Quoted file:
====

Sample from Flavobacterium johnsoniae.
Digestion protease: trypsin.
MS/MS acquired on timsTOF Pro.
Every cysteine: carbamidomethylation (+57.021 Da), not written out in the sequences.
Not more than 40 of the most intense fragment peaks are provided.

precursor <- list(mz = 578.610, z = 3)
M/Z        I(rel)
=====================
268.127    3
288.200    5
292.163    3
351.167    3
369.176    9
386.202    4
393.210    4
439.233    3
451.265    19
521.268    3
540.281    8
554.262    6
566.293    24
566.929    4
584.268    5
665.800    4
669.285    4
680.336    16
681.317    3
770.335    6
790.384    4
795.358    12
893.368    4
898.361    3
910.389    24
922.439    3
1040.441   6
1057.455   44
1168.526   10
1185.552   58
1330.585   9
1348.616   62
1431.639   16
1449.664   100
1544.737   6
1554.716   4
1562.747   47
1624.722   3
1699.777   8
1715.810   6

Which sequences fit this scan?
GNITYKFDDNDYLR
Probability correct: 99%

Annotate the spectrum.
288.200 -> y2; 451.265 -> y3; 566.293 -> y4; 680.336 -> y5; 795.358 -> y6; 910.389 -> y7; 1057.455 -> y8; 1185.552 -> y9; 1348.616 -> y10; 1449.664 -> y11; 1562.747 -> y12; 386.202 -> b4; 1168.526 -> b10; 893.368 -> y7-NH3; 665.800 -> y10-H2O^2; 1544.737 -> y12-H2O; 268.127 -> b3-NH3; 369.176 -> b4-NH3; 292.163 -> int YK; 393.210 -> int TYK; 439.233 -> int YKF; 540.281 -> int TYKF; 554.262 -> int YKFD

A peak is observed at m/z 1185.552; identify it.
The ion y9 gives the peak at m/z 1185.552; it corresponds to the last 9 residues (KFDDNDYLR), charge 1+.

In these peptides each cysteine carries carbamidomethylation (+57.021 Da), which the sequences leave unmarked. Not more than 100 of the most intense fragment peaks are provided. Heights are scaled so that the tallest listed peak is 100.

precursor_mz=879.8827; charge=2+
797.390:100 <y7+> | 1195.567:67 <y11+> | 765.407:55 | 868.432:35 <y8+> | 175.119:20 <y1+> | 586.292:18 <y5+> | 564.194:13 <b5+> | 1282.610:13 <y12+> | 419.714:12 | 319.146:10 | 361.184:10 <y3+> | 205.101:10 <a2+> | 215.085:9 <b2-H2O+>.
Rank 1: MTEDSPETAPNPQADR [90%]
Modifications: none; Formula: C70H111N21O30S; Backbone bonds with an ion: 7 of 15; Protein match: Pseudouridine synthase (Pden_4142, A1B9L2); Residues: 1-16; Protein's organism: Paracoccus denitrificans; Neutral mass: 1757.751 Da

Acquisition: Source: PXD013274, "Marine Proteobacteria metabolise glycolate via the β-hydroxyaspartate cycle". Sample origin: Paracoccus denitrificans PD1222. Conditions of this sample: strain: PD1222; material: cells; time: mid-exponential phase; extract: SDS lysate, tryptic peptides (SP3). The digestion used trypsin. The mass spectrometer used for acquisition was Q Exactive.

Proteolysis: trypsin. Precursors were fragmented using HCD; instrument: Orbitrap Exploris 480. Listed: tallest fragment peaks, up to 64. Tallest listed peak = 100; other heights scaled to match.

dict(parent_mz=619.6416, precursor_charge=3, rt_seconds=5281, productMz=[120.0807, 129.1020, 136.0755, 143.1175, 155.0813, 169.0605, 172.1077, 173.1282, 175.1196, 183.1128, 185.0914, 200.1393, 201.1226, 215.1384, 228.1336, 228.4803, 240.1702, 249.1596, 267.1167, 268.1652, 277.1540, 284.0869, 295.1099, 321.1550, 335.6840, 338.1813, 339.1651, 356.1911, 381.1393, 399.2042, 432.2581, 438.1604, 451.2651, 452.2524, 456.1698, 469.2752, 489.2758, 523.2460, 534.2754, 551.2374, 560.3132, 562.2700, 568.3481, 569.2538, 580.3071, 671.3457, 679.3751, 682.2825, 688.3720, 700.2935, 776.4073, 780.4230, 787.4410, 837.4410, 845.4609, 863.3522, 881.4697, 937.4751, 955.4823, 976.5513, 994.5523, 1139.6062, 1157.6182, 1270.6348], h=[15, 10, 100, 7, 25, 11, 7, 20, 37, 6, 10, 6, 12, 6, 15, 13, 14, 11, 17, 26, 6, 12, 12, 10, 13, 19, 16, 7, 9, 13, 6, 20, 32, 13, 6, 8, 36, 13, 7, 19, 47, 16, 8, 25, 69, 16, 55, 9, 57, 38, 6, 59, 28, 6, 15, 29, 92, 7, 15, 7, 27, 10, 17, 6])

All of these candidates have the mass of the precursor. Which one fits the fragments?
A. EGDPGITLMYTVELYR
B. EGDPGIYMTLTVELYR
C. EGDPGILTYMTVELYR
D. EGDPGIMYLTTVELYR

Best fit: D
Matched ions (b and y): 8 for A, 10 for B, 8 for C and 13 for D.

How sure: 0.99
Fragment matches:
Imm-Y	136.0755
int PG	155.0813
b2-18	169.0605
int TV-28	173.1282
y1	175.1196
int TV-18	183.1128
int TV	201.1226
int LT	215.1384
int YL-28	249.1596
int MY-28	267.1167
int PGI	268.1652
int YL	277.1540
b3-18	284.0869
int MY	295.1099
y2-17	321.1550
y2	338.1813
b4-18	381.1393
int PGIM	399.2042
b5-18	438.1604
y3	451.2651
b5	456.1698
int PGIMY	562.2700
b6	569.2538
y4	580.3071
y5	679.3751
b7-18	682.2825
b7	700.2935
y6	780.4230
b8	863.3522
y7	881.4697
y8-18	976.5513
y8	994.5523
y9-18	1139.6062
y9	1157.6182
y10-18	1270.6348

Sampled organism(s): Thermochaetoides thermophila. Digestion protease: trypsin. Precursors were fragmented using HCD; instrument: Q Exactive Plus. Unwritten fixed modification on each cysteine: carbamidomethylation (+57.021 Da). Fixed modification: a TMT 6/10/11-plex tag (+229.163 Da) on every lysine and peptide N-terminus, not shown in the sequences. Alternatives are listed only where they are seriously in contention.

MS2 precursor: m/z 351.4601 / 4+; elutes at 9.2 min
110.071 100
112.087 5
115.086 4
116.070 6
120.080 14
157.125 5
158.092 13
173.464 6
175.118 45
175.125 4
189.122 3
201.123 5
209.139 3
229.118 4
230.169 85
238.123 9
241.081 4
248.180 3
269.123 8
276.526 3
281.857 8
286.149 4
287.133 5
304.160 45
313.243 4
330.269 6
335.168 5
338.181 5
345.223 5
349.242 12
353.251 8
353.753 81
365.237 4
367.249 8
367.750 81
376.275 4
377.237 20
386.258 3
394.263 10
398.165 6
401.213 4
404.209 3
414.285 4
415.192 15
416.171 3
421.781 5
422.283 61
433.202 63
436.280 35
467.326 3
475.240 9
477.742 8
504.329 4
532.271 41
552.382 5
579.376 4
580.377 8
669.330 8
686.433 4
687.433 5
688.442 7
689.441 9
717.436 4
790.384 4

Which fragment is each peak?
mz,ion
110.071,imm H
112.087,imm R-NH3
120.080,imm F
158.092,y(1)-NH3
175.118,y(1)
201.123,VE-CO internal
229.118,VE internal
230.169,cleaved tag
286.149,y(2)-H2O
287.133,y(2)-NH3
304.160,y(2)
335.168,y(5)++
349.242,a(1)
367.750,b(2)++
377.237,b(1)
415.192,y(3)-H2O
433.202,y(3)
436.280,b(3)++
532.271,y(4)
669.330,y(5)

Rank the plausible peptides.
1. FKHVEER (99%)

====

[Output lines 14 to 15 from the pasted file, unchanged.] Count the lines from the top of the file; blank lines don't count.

386.202    4
393.210    4